In patients with poor blood pressure control despite treatment with a combination of three drugs ('resistant hypertension'), addition of the diuretic spironolactone was significantly more effective than adding other blood pressure lowering drugs, according to results of the PATHWAY-2 trial.
The Hot Line findings, presented today at ESC Congress 2015, suggest spironolactone "was a clear winner and should be first choice for the additional treatment of resistant hypertension," said investigator Bryan Williams, MD.
"These results have broad international relevance and applicability," noted Professor Williams, who is from University College London, and the British Hypertension Society Research Network.
"The PATHWAY-2 study showed that spironolactone was overwhelmingly the most effective blood pressure-lowering therapy compared to bisoprolol or doxazosin and suggest that the predominant underlying cause of resistant hypertension is sodium retention -- even among patients with baseline diuretic therapy. This establishes, for the first time, a clear hierarchy for drug treatment of resistant hypertension which should influence future treatment guidelines and clinical practice globally."
Resistant hypertension is defined as uncontrolled blood pressure (BP) despite treatment with at least 3 BP-lowering medications.
Prior to PATHWAY-2 there was no strong evidence supporting recommendations for the most appropriate additional drug to control blood pressure, and "there has been a growing perception that controlling BP in resistant hypertension is beyond the reach of existing drug therapies," explained Professor Williams. "But PATHWAY-2 shows that control is possible in the majority of patients, using a drug that has been available for many decades."
While the pathogenesis of resistant hypertension is poorly understood, one hypothesis is that it could be related to sodium retention -- a result of reduced diuretic doses in recent years, he said.
PATHWAY 2 examined whether additional diuretic therapy with spironolactone would be the most effective at reducing BP compared to treatment with two other antihypertensives that have different mechanisms of action: doxazosin which acts to reduce arterial resistance, and bisoprolol which acts to reduce cardiac output.
The study included patients with resistant hypertension who were already treated with maximally tolerated doses of a combination of three drugs: an ACE-inhibitor or angiotensin receptor blocker (ARB); a calcium channel blocker (CCB); and a thiazide type diuretic. "The key question was, which drug should be added to get blood pressure controlled," said Professor Williams.
Uncontrolled BP was defined as seated clinic systolic BP of 140 mmHg or more for non-diabetic patients, or 135 mmHg or more for patients with diabetes, and a home systolic BP (HSBP) 130mmHg for all patients.
In addition to their baseline BP therapy, patients were randomised to sequentially receive 12 weeks of spironolactone (25-50mg), bisoprolol (5-10mg), doxazosin (4-8mg modified release) and placebo in random order.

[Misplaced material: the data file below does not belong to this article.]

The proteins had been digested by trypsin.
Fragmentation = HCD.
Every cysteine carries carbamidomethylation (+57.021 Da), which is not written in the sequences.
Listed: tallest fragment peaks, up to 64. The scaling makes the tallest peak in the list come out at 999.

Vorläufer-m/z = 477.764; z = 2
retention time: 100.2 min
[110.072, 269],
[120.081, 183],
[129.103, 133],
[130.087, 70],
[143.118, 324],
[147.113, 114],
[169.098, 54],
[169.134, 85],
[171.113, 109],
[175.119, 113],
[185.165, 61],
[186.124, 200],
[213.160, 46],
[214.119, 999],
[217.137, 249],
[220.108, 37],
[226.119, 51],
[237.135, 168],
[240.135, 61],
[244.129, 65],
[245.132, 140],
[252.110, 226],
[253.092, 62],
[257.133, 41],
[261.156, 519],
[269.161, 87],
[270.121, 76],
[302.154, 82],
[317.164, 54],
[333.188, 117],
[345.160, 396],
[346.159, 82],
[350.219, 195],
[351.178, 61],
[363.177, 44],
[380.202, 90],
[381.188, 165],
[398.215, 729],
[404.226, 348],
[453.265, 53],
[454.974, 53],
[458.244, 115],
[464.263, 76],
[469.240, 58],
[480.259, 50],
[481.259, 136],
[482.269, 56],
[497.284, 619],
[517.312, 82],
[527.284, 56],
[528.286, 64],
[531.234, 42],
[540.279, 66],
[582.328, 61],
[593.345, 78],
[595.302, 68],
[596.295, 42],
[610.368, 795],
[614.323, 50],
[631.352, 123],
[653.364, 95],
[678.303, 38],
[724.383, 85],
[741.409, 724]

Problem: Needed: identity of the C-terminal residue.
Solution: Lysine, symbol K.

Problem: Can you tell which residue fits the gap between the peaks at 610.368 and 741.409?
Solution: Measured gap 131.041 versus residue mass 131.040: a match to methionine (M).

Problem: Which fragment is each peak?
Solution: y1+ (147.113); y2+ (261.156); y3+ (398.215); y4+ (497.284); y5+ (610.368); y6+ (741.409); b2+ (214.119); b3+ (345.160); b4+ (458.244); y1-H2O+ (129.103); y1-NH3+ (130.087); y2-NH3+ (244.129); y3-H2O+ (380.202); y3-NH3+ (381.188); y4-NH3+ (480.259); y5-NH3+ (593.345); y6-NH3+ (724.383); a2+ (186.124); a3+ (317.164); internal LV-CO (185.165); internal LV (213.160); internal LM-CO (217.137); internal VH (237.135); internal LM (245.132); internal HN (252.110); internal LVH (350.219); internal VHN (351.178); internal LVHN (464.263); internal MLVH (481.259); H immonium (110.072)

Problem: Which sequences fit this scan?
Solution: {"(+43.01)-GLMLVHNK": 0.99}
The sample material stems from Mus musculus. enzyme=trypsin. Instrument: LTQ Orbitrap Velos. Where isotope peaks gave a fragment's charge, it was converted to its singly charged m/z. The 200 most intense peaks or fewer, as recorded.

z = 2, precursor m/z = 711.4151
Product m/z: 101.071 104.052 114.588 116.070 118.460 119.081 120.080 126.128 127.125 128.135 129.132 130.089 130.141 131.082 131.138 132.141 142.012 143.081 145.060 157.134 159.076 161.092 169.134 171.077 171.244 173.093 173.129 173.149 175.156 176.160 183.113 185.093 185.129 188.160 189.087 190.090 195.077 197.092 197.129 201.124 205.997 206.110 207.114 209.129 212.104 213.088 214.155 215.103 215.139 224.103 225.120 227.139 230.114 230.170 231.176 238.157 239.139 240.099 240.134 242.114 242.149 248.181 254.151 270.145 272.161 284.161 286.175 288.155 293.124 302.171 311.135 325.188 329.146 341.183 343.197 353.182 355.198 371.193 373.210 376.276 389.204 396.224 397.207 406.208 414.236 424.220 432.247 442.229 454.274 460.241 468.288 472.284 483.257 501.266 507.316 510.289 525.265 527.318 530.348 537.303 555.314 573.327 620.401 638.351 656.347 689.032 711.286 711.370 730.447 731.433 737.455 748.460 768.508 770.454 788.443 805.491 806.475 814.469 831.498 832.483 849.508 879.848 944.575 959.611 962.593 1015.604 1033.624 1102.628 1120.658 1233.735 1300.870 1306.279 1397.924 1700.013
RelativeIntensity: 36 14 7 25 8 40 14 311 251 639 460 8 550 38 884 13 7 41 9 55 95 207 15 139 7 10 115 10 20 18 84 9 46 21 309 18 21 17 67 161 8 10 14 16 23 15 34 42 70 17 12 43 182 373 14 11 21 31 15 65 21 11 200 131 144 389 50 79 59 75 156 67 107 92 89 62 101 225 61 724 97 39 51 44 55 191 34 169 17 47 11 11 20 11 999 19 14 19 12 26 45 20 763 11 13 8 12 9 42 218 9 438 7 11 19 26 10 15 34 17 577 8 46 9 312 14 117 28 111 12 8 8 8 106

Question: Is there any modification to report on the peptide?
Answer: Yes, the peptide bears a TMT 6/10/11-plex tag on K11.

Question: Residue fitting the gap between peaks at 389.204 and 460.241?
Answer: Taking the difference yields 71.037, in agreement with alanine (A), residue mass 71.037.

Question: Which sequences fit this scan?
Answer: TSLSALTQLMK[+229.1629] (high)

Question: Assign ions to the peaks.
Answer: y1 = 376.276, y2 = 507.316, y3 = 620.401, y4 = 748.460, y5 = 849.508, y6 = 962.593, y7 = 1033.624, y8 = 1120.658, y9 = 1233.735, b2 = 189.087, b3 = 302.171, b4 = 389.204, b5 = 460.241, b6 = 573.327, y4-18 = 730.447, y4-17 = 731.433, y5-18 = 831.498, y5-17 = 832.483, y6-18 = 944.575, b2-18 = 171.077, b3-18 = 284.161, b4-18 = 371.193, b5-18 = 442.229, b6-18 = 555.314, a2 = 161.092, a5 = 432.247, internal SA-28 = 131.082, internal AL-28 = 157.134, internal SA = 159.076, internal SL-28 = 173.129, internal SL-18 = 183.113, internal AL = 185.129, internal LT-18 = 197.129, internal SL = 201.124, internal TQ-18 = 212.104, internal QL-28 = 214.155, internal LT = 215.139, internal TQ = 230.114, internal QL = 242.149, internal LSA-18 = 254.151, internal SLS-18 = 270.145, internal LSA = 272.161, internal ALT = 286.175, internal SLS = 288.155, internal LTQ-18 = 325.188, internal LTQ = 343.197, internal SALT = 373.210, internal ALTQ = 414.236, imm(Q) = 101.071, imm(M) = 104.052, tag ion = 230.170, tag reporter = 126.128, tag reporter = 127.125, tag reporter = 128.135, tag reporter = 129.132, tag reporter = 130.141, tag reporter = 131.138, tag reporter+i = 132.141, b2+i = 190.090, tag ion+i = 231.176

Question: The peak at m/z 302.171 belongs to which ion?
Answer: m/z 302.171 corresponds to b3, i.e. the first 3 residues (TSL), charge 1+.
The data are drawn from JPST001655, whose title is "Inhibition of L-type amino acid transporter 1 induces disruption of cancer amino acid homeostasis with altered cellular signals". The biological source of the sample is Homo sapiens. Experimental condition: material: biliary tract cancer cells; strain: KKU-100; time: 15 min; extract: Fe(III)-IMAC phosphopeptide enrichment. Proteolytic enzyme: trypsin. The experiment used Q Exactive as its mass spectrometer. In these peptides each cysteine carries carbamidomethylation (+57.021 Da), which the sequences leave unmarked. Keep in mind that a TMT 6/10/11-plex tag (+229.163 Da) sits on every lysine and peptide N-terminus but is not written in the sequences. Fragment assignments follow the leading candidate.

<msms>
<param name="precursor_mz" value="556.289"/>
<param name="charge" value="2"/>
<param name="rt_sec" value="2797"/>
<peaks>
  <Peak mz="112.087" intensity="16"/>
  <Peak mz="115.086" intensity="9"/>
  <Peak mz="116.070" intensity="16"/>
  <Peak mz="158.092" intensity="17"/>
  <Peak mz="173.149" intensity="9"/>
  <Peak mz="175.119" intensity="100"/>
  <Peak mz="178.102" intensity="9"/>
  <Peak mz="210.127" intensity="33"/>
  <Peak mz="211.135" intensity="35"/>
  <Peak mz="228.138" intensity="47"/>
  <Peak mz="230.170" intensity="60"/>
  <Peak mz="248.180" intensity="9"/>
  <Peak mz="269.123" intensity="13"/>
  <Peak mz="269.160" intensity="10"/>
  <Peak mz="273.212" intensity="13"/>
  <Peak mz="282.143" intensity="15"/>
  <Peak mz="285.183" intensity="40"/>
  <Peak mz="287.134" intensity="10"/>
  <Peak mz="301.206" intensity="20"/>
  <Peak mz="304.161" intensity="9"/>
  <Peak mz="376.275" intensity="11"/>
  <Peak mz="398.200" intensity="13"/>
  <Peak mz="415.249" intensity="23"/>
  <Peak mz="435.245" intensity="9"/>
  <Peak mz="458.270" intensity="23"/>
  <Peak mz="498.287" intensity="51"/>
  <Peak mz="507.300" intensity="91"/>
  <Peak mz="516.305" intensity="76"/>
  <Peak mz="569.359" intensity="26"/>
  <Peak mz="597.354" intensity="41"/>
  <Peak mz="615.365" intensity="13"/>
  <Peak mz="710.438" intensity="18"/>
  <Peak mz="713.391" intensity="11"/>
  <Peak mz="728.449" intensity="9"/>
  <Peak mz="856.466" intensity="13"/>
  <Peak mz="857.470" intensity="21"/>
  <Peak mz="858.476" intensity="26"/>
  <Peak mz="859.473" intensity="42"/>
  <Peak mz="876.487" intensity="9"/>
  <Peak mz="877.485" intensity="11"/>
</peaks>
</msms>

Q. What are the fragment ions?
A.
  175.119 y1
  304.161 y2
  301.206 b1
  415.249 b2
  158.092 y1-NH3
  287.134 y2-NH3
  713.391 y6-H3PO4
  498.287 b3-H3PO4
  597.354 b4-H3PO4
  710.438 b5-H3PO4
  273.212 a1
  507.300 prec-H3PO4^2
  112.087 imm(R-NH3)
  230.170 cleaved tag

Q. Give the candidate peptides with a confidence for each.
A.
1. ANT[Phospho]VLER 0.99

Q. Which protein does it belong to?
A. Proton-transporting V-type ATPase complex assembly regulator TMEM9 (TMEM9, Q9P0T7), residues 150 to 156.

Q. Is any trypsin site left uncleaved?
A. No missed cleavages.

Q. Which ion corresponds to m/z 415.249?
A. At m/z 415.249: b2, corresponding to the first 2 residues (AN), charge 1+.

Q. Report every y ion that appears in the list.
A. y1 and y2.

Blood pressure was measured with an automated BP monitor and recorded both in the clinic as well as at home over 4 consecutive days at baseline as well as at 6 and 12 weeks of each treatment cycle.
The primary end-point was average home systolic blood pressure (HSBP) for each of the treatments, with clinic systolic BP being a secondary endpoint.
In 314 patients, spironolactone had superior HSBP control compared to placebo (a reduction of 8.70 mmHg, P<.001); doxazosin (a reduction of 4.03 mmHg, P<0.001), and bisoprolol (a reduction of 4.48 mmHg, P<0.001); as well as the mean of doxazosin and bisoprolol (a reduction of 4.26 mmHg, P<0.001).
Overall, almost three quarters of patients with uncontrolled blood pressure saw a major improvement in their blood pressure on spironolactone, with almost 60% meeting a stringent measure of blood pressure control (P<0.001). Spironolactone was the best drug at lowering blood pressure in 60%, whereas bisoprolol and doxazosin where the best drug in only 17% and 18% respectively.
Clinic measurements mirrored the HSBP measurements except there was a large placebo effect in the clinic that was not seen at home.
"This is the first study to use home BP rather than clinic BP as a primary outcome in these patients," noted Professor Williams. "Not only did this reduce the placebo effect but it also eliminated patients with 'white coat hypertension' whose BP may have been spuriously elevated due to clinic anxiety."
The findings "challenge the concept that that resistant hypertension cannot be treated adequately with drug therapies, and suggest that treatments which have a natriuretic action, in that they promote sodium excretion, are likely to be the most effective," he concluded.
This trial, and PATHWAY-3, being presented in the same Hotline session, are part of the PATHWAY programme of trials in Hypertension undertaken by academic investigators within the British Hypertension Society, led by Professor Morris Brown of the University of Cambridge, Professor Williams, and Professor Tom MacDonald of the University of Dundee.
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